The Long Winter by Laura Ingalls Wilder
Laura looked at Pa and she knew he was listening too. The silence was as terrible as cold is. It was stronger than any sound. It could stop the water’s lapping and the thin, faint ringing in Laura’s ears. The silence was no sound, no movement, no thing; that was its terror. Laura’s heart jumped and jumped, trying to get away from it.
Laura thought of the lost and lonely houses, each one alone and blind and cowering in the fury of the storm. There were houses in town, but not even a light from one of them could reach another. And the town was all alone on the frozen, endless prairie, where snow drifted and winds howled and the whirling blizzard put out the stars and the sun.
I was supposed to be reading my library book but I couldn’t resist the temptation of opening another easy and educational Little House book. The dark psychology of a harsh winter is handled in this one right alongside the practical survival methods. The best of both is always routine, routine, routine.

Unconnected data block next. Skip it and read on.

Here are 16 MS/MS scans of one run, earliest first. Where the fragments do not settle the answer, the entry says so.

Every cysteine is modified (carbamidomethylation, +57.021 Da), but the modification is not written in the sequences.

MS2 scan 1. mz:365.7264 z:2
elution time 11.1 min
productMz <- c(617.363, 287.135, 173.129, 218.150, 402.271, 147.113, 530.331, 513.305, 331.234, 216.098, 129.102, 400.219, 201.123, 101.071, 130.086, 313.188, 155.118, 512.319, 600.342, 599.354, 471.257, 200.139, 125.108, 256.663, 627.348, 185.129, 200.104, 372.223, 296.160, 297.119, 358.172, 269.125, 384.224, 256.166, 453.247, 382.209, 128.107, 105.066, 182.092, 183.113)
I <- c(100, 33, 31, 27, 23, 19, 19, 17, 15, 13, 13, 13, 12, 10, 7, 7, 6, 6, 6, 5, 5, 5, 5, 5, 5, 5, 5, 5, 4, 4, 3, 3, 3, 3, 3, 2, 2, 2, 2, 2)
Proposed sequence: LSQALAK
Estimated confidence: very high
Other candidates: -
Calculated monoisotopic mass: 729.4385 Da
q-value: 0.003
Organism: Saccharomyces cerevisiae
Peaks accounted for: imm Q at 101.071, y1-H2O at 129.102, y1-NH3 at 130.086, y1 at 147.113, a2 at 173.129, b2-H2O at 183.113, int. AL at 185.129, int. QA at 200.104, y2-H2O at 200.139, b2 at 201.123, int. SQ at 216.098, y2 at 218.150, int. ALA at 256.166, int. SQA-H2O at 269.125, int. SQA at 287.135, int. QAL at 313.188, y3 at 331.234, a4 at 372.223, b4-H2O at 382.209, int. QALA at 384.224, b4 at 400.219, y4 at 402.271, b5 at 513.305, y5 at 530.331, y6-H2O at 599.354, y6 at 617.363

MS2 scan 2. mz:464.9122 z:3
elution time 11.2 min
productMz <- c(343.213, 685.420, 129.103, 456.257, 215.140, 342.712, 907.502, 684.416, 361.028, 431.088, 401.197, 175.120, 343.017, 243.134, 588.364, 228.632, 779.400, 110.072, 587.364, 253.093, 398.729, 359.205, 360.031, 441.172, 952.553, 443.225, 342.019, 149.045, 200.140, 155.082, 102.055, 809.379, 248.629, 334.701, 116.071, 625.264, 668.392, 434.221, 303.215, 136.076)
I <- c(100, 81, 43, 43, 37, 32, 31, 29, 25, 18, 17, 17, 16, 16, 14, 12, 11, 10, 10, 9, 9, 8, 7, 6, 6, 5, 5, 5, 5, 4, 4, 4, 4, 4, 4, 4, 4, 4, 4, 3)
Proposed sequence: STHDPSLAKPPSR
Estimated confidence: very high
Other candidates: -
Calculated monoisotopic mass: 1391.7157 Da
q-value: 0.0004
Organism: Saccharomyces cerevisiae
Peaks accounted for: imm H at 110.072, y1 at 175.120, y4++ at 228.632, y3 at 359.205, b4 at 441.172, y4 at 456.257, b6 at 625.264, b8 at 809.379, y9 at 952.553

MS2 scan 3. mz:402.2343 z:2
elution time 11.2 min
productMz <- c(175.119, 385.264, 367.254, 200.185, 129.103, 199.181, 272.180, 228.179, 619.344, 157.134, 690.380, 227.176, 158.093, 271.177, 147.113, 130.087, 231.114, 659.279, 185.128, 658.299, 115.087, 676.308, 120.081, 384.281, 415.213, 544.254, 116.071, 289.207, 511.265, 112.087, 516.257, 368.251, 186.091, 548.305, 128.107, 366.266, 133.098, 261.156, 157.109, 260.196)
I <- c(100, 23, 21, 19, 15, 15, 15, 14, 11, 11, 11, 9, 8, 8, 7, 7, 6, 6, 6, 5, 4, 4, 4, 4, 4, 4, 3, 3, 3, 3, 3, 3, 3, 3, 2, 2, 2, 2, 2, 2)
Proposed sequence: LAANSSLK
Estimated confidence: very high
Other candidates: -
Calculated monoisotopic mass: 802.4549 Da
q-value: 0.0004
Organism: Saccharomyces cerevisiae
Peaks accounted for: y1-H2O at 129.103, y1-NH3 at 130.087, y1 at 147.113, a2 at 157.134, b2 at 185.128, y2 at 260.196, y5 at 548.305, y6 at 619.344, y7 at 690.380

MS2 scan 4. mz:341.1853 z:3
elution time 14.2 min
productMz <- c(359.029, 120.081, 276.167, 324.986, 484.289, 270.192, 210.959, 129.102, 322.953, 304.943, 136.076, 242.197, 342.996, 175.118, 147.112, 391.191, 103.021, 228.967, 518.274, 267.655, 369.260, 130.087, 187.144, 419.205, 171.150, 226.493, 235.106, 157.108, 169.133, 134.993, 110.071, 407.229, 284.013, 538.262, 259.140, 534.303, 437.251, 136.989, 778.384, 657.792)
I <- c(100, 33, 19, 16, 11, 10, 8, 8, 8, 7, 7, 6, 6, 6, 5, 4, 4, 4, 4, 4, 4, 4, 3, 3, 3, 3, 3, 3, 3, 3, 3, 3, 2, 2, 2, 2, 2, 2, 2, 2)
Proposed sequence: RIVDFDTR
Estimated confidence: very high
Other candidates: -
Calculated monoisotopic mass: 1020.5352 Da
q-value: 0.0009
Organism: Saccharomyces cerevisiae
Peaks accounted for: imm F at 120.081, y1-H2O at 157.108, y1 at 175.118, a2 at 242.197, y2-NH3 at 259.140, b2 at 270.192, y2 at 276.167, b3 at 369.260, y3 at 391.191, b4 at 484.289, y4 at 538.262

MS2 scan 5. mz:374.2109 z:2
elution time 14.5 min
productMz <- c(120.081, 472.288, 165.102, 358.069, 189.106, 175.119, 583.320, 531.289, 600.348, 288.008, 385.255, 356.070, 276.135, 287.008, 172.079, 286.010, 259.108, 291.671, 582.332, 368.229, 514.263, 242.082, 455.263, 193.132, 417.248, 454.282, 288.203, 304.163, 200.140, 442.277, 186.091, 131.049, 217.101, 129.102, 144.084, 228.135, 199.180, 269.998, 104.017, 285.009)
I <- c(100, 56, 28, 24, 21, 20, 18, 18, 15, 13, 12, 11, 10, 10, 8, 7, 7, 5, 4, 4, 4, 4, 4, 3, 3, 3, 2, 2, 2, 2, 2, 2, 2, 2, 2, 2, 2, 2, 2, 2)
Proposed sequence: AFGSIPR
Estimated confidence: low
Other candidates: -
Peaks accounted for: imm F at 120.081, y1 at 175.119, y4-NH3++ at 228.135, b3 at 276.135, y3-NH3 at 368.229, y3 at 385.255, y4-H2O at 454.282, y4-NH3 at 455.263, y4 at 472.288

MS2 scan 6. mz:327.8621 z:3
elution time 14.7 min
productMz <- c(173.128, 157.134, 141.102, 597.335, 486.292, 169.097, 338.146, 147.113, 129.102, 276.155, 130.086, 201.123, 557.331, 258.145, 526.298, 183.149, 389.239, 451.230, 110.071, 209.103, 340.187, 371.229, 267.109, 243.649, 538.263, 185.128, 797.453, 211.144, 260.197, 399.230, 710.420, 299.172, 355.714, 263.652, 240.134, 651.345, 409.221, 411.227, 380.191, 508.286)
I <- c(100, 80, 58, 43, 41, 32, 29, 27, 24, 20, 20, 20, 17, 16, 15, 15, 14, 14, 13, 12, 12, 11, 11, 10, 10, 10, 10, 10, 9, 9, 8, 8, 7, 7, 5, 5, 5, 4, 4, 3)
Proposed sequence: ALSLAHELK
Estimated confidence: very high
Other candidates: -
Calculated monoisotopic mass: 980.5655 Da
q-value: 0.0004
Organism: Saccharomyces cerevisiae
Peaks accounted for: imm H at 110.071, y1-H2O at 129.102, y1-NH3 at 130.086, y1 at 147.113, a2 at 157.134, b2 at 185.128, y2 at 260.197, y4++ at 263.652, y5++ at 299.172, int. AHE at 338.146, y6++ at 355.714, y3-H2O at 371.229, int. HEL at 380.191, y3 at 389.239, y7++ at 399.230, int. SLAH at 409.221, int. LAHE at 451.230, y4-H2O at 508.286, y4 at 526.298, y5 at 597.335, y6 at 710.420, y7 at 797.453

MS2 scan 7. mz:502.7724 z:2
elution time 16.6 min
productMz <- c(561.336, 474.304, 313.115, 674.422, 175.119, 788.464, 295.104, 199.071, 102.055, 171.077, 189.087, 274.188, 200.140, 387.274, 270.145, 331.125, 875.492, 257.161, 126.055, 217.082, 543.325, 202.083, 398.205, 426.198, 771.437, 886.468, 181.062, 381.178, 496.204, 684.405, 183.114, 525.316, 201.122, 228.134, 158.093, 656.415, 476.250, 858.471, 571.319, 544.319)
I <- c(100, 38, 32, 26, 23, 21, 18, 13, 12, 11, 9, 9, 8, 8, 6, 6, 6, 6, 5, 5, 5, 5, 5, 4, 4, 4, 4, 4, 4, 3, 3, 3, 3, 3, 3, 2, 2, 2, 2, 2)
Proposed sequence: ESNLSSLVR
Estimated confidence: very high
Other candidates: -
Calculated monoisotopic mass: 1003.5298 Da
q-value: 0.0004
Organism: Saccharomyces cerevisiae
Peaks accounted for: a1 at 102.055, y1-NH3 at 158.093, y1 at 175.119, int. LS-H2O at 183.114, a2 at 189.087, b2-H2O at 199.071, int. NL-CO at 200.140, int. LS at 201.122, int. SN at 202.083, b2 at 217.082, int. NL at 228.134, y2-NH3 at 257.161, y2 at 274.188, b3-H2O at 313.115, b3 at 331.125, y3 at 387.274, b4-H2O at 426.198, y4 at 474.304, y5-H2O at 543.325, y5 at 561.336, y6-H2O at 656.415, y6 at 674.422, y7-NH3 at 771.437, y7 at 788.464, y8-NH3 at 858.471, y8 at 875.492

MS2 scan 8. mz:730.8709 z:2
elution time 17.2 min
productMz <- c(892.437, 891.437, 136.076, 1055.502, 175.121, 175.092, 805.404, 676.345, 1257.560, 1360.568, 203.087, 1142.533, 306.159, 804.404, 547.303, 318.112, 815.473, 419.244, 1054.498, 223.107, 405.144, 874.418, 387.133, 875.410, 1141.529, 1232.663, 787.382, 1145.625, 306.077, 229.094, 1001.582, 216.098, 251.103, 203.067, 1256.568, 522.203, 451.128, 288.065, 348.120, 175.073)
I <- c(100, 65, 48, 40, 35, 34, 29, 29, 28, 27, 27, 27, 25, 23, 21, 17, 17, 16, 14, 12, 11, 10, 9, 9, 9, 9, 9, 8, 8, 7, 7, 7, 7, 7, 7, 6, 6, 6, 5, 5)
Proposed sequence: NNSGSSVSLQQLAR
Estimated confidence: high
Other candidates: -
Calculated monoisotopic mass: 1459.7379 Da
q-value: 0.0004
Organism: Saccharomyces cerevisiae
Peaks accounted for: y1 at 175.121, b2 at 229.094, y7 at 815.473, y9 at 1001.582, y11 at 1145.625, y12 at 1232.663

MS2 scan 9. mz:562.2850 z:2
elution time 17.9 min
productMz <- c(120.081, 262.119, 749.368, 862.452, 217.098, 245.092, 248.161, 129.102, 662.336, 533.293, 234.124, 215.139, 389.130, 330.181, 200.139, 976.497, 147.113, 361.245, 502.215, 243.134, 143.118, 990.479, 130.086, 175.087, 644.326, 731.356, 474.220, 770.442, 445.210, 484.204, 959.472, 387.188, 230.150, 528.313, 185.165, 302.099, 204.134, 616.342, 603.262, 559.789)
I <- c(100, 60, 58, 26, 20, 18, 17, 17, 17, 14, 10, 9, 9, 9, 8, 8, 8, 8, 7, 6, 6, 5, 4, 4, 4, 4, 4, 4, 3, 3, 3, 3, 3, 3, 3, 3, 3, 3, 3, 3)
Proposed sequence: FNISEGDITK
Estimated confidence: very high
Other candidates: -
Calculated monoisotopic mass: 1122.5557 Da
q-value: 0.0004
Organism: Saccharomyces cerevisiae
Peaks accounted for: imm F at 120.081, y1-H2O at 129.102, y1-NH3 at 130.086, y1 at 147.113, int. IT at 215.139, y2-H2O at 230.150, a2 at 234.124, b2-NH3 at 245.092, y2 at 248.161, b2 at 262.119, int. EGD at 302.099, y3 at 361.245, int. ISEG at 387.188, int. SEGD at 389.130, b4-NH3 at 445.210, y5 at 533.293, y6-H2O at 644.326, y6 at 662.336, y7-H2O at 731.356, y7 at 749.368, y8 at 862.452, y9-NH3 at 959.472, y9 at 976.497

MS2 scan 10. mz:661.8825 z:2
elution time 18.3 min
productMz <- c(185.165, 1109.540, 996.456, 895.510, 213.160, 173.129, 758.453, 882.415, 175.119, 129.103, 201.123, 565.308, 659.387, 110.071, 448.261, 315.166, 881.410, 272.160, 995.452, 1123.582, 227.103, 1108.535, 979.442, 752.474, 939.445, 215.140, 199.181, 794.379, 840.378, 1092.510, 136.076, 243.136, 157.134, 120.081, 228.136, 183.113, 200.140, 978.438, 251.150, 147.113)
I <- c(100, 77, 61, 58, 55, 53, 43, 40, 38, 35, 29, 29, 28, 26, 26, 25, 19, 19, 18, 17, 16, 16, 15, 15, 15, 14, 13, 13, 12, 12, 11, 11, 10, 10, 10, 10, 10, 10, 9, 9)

On the empty prairie, gray clouds to the northwest meant only one thing: a blizzard was seconds away. The first blizzard came in October. It snowed almost without stopping until April. The temperature dropped to forty below. Snow reached the rooftops. And no trains could get through with food and coal. The townspeople began to starve. The Ingalls family barely lived through that winter. And Almanzo Wilder knew he would have to risk his life to save the town.